Paleontologists working in Idaho have discovered an ancient species of a horseshoe crab that crawled around Pangea some 245 million years ago, according to a new study published in the journal Neues Jahrbuch für Geologie und Paläontologie.
Horseshoe crabs are an odd animal that first appeared on Earth roughly 470 million years ago. The one in the study — known as Vaderlimulus tricki. — came about during the late Triassic era, right when dinosaurs first began to evolve. It had a long tail, sharp spines and a unique head shaped like the letter D. The strange creature lived off the coast of what is now Idaho, and likely swam around in warm, shallow waters.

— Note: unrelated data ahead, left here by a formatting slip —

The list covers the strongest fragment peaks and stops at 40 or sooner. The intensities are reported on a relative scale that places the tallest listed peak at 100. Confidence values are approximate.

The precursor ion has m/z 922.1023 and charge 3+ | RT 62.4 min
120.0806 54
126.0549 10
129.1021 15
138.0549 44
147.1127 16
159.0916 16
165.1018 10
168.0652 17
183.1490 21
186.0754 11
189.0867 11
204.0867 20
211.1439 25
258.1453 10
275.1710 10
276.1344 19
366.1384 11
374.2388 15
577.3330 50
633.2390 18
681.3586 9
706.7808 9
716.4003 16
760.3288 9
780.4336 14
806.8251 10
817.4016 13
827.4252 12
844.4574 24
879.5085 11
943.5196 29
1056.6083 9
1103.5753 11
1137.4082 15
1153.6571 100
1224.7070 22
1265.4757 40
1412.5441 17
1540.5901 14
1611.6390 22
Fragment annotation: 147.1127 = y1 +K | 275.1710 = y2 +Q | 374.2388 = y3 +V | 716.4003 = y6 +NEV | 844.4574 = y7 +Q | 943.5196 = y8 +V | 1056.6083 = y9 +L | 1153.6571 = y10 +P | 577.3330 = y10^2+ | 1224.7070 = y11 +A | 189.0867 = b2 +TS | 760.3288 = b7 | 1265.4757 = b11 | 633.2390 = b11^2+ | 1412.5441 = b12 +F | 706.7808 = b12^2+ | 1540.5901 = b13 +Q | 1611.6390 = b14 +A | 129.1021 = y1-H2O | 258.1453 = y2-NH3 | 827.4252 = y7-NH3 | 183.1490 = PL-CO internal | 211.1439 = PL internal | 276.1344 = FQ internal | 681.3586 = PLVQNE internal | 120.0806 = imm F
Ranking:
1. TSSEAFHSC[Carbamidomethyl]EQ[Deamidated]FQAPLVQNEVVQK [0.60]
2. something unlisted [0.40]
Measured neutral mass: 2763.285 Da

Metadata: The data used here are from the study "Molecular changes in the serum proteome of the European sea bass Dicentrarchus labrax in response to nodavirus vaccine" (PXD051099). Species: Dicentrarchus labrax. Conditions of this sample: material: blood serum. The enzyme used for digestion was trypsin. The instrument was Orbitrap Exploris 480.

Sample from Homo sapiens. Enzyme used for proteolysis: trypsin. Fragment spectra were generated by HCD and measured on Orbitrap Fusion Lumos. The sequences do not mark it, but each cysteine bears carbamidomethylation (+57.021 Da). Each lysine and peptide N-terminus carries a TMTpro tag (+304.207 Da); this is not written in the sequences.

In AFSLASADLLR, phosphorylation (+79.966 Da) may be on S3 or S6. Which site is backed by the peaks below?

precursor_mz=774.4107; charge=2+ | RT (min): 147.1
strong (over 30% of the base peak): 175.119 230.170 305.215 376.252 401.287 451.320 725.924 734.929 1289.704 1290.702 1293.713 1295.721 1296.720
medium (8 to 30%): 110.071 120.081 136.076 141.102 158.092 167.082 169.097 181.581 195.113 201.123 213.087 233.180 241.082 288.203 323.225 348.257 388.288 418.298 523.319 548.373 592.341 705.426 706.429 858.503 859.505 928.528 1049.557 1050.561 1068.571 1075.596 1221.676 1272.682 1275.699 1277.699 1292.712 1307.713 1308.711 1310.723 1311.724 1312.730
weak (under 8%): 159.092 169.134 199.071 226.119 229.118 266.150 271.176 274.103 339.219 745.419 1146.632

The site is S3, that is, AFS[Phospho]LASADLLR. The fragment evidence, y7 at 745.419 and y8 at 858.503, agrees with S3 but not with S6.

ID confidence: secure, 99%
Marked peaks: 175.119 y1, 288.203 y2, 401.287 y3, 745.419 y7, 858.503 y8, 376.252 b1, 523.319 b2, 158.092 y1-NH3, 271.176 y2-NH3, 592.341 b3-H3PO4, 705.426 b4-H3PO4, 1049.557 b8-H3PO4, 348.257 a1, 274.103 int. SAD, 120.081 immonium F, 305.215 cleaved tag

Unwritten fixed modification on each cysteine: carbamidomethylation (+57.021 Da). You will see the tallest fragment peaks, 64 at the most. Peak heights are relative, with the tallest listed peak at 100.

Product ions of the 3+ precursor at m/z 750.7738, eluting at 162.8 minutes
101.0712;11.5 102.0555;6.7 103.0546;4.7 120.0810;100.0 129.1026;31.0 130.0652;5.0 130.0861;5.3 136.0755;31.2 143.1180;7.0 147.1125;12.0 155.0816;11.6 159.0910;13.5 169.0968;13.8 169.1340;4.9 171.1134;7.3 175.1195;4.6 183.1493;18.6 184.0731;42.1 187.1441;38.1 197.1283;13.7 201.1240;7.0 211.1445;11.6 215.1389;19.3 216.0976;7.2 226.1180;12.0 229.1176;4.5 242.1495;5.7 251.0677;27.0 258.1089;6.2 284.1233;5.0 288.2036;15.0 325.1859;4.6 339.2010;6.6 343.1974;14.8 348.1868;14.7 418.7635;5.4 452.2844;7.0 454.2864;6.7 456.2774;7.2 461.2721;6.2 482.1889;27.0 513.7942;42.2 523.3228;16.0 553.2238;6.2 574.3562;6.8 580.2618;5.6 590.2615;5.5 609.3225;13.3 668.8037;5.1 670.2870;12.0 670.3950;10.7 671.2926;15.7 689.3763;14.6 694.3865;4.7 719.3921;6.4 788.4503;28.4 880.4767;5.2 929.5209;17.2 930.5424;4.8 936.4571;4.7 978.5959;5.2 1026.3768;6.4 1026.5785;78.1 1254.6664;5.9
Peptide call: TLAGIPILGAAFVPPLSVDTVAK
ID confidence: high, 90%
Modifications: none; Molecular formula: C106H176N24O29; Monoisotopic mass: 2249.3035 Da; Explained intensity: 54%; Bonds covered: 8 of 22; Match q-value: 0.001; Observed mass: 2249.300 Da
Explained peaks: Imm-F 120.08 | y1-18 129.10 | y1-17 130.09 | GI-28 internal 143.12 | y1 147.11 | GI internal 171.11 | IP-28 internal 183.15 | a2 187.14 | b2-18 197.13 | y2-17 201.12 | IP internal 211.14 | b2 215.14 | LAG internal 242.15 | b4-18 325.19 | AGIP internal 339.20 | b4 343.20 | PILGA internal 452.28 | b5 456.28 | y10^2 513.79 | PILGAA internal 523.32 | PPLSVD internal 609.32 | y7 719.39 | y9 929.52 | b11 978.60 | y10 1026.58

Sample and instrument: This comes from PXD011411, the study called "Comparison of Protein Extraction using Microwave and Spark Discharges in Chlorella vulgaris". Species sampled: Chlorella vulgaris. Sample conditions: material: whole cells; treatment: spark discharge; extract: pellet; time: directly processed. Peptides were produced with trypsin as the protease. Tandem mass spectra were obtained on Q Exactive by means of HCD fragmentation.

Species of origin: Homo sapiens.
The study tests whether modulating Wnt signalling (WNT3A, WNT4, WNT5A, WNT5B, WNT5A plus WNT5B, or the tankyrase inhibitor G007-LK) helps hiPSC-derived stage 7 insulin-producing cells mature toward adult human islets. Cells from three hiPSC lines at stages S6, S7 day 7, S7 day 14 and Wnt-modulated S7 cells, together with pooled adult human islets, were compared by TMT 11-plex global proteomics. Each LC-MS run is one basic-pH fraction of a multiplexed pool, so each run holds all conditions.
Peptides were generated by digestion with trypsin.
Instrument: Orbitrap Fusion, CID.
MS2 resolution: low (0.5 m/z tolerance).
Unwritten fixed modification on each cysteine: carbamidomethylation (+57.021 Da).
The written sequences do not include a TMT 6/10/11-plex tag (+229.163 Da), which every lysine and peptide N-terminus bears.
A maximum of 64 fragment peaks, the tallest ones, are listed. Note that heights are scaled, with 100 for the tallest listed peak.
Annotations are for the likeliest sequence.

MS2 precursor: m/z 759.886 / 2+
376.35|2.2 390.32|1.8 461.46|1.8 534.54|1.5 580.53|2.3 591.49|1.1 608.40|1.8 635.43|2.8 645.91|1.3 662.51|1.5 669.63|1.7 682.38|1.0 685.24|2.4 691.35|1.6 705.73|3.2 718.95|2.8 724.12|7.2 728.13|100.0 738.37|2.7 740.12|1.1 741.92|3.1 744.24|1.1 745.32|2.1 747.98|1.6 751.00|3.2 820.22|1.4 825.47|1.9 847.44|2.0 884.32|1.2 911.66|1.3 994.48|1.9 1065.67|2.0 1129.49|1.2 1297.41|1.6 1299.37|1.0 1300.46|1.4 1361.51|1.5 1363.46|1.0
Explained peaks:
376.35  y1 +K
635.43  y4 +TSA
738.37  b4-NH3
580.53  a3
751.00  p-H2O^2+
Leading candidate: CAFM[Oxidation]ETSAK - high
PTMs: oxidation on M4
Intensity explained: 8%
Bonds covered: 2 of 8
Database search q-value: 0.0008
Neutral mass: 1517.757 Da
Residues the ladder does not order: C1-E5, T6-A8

“Vaderlimulus…has unusual body proportions that give it an odd appearance,” said lead author Allan J. Lerner, a researcher in the New Mexico Museum of Natural History and Science, in a statement.
Horseshoe crabs, both ancient and modern, belonging to the subphylum Chelicerata. That means their closest living relatives include spiders and scorpions. As a result, they have exoskeletons and, as they are not technically crabs, their spindly legs are tucked under a wide shell, Newsweek reports.
Though horseshoe crabs have been around for hundreds of millions of years, new species are quite rare. Despite their hardy appearance, and the fact that they have been around since before the dinosaurs, horseshoe crabs populations are declining all over the world. They are typically used in fertilized and some scientists use their blood to make medicine; they also have a high mortality rate and low spawn rate.
This new research gives insight into the species diversity and could help scientists get a better idea of the way the crabs have shifted over time.